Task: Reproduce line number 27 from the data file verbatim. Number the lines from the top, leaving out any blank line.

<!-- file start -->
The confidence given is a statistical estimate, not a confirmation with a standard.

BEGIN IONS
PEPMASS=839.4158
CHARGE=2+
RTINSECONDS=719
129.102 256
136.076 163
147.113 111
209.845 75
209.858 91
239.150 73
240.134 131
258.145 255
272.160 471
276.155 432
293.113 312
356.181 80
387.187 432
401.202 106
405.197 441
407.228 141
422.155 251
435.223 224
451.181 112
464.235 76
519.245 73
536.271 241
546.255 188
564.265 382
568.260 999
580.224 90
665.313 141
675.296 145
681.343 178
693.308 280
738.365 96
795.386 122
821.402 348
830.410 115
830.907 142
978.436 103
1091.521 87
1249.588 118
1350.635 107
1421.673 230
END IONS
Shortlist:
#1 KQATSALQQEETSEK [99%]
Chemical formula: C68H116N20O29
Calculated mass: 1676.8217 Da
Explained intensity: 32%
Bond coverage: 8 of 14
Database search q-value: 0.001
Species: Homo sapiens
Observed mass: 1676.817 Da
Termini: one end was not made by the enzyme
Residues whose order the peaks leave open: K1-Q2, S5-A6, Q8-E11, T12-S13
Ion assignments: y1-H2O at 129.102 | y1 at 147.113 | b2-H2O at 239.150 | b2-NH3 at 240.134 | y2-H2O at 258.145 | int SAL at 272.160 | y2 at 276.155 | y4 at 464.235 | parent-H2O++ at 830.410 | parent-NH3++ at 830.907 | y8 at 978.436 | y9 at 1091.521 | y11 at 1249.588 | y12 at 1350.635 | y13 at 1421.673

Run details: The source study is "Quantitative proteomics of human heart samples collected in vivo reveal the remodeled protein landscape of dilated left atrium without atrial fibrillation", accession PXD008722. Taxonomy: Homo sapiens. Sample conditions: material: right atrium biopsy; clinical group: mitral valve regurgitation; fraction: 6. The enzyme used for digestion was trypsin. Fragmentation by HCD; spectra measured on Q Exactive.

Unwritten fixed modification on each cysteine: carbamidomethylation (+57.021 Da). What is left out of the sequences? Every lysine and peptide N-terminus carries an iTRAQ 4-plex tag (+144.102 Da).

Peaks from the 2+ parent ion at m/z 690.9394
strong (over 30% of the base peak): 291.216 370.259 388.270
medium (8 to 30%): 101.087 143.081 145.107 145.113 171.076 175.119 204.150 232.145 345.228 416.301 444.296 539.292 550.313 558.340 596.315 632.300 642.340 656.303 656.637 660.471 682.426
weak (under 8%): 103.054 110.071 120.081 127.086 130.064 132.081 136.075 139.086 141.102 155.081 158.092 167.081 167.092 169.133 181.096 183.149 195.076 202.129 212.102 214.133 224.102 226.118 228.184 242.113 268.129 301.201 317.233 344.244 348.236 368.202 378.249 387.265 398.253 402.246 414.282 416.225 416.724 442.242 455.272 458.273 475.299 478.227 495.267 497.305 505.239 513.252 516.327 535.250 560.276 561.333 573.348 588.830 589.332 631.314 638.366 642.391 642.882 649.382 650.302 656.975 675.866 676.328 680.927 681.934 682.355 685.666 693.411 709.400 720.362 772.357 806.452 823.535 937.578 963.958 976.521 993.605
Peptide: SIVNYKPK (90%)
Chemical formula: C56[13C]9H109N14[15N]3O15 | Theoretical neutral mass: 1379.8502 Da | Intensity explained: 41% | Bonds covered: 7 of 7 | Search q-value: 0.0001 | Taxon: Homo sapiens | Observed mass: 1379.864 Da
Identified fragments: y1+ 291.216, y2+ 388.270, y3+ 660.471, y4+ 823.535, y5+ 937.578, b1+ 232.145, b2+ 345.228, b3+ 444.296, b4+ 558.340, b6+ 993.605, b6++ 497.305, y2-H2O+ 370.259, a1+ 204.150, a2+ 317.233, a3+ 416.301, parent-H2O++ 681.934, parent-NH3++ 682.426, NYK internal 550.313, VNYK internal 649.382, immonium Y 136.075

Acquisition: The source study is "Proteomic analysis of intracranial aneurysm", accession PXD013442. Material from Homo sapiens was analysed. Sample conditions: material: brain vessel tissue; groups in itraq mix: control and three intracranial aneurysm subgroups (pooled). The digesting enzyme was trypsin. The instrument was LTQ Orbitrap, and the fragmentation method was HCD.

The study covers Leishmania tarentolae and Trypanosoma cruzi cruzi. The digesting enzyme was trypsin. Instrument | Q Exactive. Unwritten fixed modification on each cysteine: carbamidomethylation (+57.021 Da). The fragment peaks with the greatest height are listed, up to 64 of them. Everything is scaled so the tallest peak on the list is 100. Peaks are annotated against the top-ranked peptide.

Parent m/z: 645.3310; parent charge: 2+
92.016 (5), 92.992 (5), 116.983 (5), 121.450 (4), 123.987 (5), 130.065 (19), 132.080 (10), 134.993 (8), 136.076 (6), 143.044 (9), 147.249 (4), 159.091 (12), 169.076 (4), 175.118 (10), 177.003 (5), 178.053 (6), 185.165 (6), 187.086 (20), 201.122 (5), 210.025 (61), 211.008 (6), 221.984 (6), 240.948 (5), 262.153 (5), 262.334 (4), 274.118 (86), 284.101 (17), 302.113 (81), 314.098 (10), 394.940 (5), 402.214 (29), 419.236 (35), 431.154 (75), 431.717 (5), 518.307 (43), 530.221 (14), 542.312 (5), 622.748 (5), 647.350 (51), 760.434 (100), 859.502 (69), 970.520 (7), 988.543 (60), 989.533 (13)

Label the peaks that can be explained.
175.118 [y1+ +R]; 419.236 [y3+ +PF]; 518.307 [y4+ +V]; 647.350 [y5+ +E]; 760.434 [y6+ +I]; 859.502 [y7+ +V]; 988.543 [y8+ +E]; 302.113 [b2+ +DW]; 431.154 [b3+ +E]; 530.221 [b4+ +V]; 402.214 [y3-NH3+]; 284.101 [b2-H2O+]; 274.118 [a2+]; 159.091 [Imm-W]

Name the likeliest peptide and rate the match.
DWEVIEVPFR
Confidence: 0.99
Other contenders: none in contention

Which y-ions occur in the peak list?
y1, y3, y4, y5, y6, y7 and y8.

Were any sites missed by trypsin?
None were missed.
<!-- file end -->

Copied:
536.271 241